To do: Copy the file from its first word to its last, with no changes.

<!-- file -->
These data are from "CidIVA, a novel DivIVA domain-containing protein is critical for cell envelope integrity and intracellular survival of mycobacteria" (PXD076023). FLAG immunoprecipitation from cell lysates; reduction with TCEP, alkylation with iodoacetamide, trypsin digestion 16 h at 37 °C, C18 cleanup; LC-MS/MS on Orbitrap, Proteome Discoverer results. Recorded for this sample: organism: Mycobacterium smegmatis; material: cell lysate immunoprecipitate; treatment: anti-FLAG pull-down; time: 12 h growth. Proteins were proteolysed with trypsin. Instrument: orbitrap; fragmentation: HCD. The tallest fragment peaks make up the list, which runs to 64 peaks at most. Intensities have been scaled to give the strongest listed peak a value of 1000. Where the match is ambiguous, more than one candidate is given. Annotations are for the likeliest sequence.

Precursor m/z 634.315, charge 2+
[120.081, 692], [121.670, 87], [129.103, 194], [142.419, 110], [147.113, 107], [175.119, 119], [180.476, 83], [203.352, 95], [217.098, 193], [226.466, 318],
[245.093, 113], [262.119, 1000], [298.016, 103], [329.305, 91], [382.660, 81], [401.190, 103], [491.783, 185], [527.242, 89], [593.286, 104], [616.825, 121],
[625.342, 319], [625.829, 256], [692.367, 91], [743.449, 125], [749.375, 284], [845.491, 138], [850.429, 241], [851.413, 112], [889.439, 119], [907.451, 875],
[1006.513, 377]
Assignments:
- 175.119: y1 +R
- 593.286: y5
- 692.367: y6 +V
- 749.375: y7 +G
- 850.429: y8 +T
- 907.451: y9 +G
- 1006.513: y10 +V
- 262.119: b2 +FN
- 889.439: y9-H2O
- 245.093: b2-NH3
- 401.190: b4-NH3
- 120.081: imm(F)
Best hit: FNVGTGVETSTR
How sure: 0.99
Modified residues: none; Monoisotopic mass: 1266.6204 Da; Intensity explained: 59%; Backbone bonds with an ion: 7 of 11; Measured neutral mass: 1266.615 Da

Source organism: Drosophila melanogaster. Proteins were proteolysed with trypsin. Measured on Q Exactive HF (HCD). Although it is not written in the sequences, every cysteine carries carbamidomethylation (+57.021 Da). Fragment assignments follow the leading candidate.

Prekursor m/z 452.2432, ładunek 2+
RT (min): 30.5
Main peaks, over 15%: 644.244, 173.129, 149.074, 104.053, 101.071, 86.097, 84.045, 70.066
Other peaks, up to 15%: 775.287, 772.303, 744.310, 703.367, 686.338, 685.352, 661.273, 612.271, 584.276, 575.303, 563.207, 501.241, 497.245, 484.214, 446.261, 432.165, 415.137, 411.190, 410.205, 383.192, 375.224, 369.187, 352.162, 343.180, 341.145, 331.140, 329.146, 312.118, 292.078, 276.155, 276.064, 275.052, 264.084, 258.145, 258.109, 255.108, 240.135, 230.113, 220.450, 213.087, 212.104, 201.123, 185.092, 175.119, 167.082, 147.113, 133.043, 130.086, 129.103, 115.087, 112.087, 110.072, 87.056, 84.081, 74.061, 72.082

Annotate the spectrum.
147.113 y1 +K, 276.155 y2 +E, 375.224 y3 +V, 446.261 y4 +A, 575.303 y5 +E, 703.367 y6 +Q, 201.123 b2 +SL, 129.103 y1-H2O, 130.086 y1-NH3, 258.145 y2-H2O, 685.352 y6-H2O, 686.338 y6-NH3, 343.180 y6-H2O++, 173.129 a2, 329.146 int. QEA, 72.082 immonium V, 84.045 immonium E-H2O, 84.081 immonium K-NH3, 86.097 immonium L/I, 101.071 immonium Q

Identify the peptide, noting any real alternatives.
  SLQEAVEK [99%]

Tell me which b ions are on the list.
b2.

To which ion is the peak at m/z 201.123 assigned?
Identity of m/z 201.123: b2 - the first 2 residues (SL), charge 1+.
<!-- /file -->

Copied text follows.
These data are from "CidIVA, a novel DivIVA domain-containing protein is critical for cell envelope integrity and intracellular survival of mycobacteria" (PXD076023). FLAG immunoprecipitation from cell lysates; reduction with TCEP, alkylation with iodoacetamide, trypsin digestion 16 h at 37 °C, C18 cleanup; LC-MS/MS on Orbitrap, Proteome Discoverer results. Recorded for this sample: organism: Mycobacterium smegmatis; material: cell lysate immunoprecipitate; treatment: anti-FLAG pull-down; time: 12 h growth. Proteins were proteolysed with trypsin. Instrument: orbitrap; fragmentation: HCD. The tallest fragment peaks make up the list, which runs to 64 peaks at most. Intensities have been scaled to give the strongest listed peak a value of 1000. Where the match is ambiguous, more than one candidate is given. Annotations are for the likeliest sequence.

Precursor m/z 634.315, charge 2+
[120.081, 692], [121.670, 87], [129.103, 194], [142.419, 110], [147.113, 107], [175.119, 119], [180.476, 83], [203.352, 95], [217.098, 193], [226.466, 318],
[245.093, 113], [262.119, 1000], [298.016, 103], [329.305, 91], [382.660, 81], [401.190, 103], [491.783, 185], [527.242, 89], [593.286, 104], [616.825, 121],
[625.342, 319], [625.829, 256], [692.367, 91], [743.449, 125], [749.375, 284], [845.491, 138], [850.429, 241], [851.413, 112], [889.439, 119], [907.451, 875],
[1006.513, 377]
Assignments:
- 175.119: y1 +R
- 593.286: y5
- 692.367: y6 +V
- 749.375: y7 +G
- 850.429: y8 +T
- 907.451: y9 +G
- 1006.513: y10 +V
- 262.119: b2 +FN
- 889.439: y9-H2O
- 245.093: b2-NH3
- 401.190: b4-NH3
- 120.081: imm(F)
Best hit: FNVGTGVETSTR
How sure: 0.99
Modified residues: none; Monoisotopic mass: 1266.6204 Da; Intensity explained: 59%; Backbone bonds with an ion: 7 of 11; Measured neutral mass: 1266.615 Da

Source organism: Drosophila melanogaster. Proteins were proteolysed with trypsin. Measured on Q Exactive HF (HCD). Although it is not written in the sequences, every cysteine carries carbamidomethylation (+57.021 Da). Fragment assignments follow the leading candidate.

Prekursor m/z 452.2432, ładunek 2+
RT (min): 30.5
Main peaks, over 15%: 644.244, 173.129, 149.074, 104.053, 101.071, 86.097, 84.045, 70.066
Other peaks, up to 15%: 775.287, 772.303, 744.310, 703.367, 686.338, 685.352, 661.273, 612.271, 584.276, 575.303, 563.207, 501.241, 497.245, 484.214, 446.261, 432.165, 415.137, 411.190, 410.205, 383.192, 375.224, 369.187, 352.162, 343.180, 341.145, 331.140, 329.146, 312.118, 292.078, 276.155, 276.064, 275.052, 264.084, 258.145, 258.109, 255.108, 240.135, 230.113, 220.450, 213.087, 212.104, 201.123, 185.092, 175.119, 167.082, 147.113, 133.043, 130.086, 129.103, 115.087, 112.087, 110.072, 87.056, 84.081, 74.061, 72.082

Annotate the spectrum.
147.113 y1 +K, 276.155 y2 +E, 375.224 y3 +V, 446.261 y4 +A, 575.303 y5 +E, 703.367 y6 +Q, 201.123 b2 +SL, 129.103 y1-H2O, 130.086 y1-NH3, 258.145 y2-H2O, 685.352 y6-H2O, 686.338 y6-NH3, 343.180 y6-H2O++, 173.129 a2, 329.146 int. QEA, 72.082 immonium V, 84.045 immonium E-H2O, 84.081 immonium K-NH3, 86.097 immonium L/I, 101.071 immonium Q

Identify the peptide, noting any real alternatives.
  SLQEAVEK [99%]

Tell me which b ions are on the list.
b2.

To which ion is the peak at m/z 201.123 assigned?
Identity of m/z 201.123: b2 - the first 2 residues (SL), charge 1+.